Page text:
In a decision handed down on Monday, the U.S. Second Circuit Court of Appeals rules that NFL Commissioner Roger Goodell acted within his power when he issued a four-game suspension for New England Patriots quarterback Tom Brady. The suspension came after allegations that Brady was involved in an operation where footballs were deflated below regulation levels for the 2015 AFC Championship Game.
A district court ruled that Goodell’s punishment of Brady was unfair, but the appeals court overruled, saying the commissioner “properly exercised his broad discretion under the collective bargaining agreement,” and that he “did not deprive Brady of fundamental fairness.”
The opinion, written by Judge Barrington Parker, said the league’s collective bargaining agreement with the NFL Players’ Association allowed Goodell “to impose discipline for, among other things, ‘conduct detrimental to the integrity of, or public confidence, in the game of professional football,'” citing the agreement.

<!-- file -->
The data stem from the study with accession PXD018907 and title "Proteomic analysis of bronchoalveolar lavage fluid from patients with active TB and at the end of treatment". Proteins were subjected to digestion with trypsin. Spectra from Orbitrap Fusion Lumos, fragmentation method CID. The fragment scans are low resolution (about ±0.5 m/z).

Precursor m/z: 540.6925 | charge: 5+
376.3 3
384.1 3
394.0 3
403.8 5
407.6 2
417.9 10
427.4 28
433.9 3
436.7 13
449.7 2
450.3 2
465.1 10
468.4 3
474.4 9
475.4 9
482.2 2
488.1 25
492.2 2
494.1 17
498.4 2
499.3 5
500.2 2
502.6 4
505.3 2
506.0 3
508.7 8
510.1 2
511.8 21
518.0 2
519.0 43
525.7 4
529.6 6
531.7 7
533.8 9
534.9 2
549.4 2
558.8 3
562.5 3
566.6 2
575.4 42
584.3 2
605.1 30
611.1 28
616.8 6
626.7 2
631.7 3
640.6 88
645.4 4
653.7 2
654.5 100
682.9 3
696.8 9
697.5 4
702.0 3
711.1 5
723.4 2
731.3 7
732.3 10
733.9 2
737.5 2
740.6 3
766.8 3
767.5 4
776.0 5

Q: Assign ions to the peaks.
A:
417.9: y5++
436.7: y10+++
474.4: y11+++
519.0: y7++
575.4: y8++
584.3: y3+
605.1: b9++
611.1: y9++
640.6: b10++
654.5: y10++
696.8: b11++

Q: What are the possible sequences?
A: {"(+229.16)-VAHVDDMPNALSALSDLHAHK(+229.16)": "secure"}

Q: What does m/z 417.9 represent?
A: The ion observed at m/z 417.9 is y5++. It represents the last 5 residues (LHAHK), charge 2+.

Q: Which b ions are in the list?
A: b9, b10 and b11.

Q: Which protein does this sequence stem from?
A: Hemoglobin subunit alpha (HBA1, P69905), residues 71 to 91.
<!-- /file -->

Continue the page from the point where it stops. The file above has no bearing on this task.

Judge Parker said that in cases like this, the court gives “substantial deference” to the arbitration process, like the one that resulted in Brady’s suspension, and that after review, the suspension did not ignore the language of the collective bargaining agreement. Therefore, as LawNewz.com’s Tony IIiakostas predicted, Brady will have to serve the suspension.
[Screengrab via NFL.com]